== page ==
ed our expectation that respondents would report that peer programs also struggle to effectively outreach and serve diverse communities, as well as our anticipation that they would en- counter challenges unique to their par- ticular setting. In our survey, current and former users of peer programs identified competency barriers that are faced by many community-based men- tal health programs, including financial constraints; lack of language capacity; and shortage of materials, models, and evidence about how to best support di- verse groups (U.S. DHHS 1999; 2001). In whatever treatment or supportive settings these barriers are experi- enced, broad initiatives are necessary in order to build culturally competent traditional and peer-run mental health programs (U.S. DHHS, 2001). Nonetheless, as highlighted by our sur- vey results, improving cultural compe- tency at the program level does not necessarily have to be costly or large- scale in order to have an impact on the people served.

Current and former users of mutual support programs also identified is- sues that may be unique to peer pro- grams. For example, given the informal structure typical of mutual support pro- grams (Swarbrick, 2007), it is not sur- prising that survey respondents felt the programs lacked sufficient cultural competency training, as well as the re- sources to secure such training. Although more research is needed on the presence and impact of inadequate cultural competency training, mutual support programs may find it beneficial to tap into existing community re- sources and networks to secure cultur- al education. Additionally, that peer programs struggle to develop an orga- nizational focus on diversity (such as via committees or formal initiatives) also would be expected given their re- liance on a small staff often fully or par- tially comprised of volunteers. Mutual

support programs can address this need by first identifying one or two in- dividuals interested in focusing on di- versity issues, and then, expanding as their efforts are met with success. Finally, our survey respondents report- ed that some peer staff appeared un- able or unwilling to learn more about diverse cultures, which again might re- flect staff largely comprised of volun- teers who have not had access to formal multicultural education. Therefore, programs might start by of- fering approachable, accessible cultur- al education through cultural potlucks, cultural music festivals, or cultural reading/film clubs.

This study also provided instructive in- sights into why respondents did not at- tend peer support programs/groups. These reasons included not knowing of peer programs in their local area, feel- ing uncomfortable with the idea of peer support, not believing that the program would respect their diversity, and not expecting to feel a sense of belonging. This suggests that mutual support pro- grams might find it beneficial to en- gage with diverse community leaders to learn more about the specific beliefs and needs of various cultural groups, while simultaneously providing educa- tion about the advantages of peer sup- port. Mutual support programs and groups also might consider whether their environments are hospitable to people from diverse cultures, and iden- tify ways to help people feel welcomed through the artwork displayed, the food served, the calendar of celebrated holidays, and so forth. It should be noted, however, that these negative perceptions of peer-run programs/groups were held by respon- dents who had not participated in them, perhaps shedding light more on perceived than on actual hindrances. Further research is needed to explore whether or not these barriers are wide- ly present among mutual support pro-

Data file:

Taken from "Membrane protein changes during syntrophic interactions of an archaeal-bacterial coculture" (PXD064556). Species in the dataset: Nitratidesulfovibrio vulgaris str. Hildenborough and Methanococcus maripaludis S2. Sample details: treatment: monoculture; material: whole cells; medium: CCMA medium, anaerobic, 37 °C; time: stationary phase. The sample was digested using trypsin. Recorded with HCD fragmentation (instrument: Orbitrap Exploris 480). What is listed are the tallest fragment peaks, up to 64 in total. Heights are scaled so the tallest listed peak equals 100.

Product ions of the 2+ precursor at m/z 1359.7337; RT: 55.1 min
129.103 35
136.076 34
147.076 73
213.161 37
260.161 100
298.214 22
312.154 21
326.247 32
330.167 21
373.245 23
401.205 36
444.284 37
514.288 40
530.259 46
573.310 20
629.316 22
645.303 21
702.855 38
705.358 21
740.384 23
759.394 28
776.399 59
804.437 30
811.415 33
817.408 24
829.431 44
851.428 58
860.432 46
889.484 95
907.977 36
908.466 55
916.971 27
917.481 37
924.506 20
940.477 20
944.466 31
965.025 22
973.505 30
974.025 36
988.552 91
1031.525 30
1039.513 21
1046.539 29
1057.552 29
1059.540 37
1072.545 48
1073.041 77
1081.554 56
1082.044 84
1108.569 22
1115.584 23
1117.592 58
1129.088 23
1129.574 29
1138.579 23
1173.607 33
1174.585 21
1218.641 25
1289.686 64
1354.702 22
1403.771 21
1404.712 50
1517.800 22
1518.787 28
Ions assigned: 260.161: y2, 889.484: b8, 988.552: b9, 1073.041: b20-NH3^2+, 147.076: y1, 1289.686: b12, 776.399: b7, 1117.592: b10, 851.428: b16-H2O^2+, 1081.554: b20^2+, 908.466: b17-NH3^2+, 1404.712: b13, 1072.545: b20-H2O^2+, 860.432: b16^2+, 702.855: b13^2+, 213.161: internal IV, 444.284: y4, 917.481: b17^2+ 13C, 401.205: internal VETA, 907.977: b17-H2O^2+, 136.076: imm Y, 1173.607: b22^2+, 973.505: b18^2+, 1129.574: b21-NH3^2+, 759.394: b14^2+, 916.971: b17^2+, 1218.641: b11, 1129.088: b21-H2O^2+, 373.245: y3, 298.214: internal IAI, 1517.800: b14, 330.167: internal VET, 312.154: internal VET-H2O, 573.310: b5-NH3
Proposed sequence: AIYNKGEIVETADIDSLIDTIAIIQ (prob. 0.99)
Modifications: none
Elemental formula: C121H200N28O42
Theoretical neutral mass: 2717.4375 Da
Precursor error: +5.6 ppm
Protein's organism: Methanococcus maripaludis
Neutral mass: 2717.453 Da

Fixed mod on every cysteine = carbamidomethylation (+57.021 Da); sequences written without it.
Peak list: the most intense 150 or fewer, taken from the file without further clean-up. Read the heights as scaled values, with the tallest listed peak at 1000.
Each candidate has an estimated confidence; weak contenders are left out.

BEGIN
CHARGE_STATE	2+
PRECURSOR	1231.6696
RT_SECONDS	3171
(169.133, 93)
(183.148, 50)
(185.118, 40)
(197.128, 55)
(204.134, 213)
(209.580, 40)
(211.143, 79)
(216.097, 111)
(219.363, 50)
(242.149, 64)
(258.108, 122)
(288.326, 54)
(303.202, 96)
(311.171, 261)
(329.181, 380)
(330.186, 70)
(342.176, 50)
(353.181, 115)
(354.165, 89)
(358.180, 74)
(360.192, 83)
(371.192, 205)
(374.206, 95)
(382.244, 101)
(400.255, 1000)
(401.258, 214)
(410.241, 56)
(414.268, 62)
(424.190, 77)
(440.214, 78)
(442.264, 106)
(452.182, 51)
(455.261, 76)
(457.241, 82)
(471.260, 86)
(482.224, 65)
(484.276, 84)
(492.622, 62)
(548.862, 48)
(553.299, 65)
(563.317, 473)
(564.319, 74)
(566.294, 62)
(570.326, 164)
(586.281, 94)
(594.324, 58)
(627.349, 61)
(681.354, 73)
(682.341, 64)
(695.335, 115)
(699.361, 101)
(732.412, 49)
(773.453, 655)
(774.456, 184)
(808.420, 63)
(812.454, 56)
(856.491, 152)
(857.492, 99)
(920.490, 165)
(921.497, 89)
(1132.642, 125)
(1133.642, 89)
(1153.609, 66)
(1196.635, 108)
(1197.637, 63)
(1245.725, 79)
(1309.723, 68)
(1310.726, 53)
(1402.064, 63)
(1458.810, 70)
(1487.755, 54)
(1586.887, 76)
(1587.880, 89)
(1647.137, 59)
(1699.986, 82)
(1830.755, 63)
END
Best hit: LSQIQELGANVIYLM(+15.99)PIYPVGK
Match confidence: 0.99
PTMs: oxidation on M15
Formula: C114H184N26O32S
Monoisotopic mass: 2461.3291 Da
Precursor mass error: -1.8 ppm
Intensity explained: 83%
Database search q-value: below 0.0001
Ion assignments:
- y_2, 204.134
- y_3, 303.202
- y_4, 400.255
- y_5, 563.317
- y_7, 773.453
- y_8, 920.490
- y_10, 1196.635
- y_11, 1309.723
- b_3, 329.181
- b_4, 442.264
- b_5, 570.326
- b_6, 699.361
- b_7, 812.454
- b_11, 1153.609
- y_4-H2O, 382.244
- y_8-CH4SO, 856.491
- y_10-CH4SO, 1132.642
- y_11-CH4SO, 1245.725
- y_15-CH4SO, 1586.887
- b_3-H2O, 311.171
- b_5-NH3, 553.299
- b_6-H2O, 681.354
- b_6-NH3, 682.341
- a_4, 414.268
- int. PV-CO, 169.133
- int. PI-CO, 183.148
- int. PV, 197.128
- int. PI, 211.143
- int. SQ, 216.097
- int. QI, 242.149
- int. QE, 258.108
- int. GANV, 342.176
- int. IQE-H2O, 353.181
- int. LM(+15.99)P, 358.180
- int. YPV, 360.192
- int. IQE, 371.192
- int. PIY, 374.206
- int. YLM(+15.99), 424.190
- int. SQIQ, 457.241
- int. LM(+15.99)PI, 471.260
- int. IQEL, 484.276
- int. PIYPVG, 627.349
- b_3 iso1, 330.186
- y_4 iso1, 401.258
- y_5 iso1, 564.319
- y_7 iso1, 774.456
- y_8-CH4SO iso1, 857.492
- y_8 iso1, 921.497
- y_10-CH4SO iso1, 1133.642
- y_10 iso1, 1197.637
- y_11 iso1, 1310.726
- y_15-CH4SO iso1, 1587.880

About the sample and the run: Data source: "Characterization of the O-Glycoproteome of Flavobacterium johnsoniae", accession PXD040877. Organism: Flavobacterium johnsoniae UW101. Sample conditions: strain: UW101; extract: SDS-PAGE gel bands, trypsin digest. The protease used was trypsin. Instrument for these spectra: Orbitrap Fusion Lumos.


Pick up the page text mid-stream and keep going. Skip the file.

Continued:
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Psychiatric Rehabilitation Journal Cultural Competency in Peer-Run Programs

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test programs, the tool was refined and is now ready for distribution by con- tacting staff of the UIC NRTC http://www.cmhsrp.uic.edu/nrtc/star- center.asp or the NAMI STAR Center http://www.consumerstar.org

Implications for Research. Our results set the stage for more rigorous re- search on the strengths and challenges that mental health peer programs face in developing and maintaining cultural competency. Future research might survey a broader population of both users and non-users of peer-run servic- es, to explore these issues in greater depth. Other studies might address the efficacy of the assessment tool in a more rigorous design, involving the use of comparison groups and a longer follow-up period.

Study Limitations. Given that the re- sults are based on a non-random con- venience sample of respondents with access to the Internet, as well as the preponderance of women, those with high school or greater education, and Caucasians among the sample, caution must be used when interpreting these results since they are not representa- tive of all mental health peer pro- grams/groups or the people who staff/use them. Additionally, the sur- vey was developed for this study (given the absence of mental health peer pro- gram cultural competency surveys), and thus, was not psychometrically val- idated. Nonetheless, it should be noted that, because the cultural com- petency practices featured in the sur- vey are endorsed by many diversity experts, the items had high face validi- ty. Another weakness is the self-report nature of the data collected, and the fact that we cannot verify their accura- cy nor that the people completing the survey accurately represented them- selves. Additionally, due to the anonymity of the survey, we also can- not guarantee that the same respon-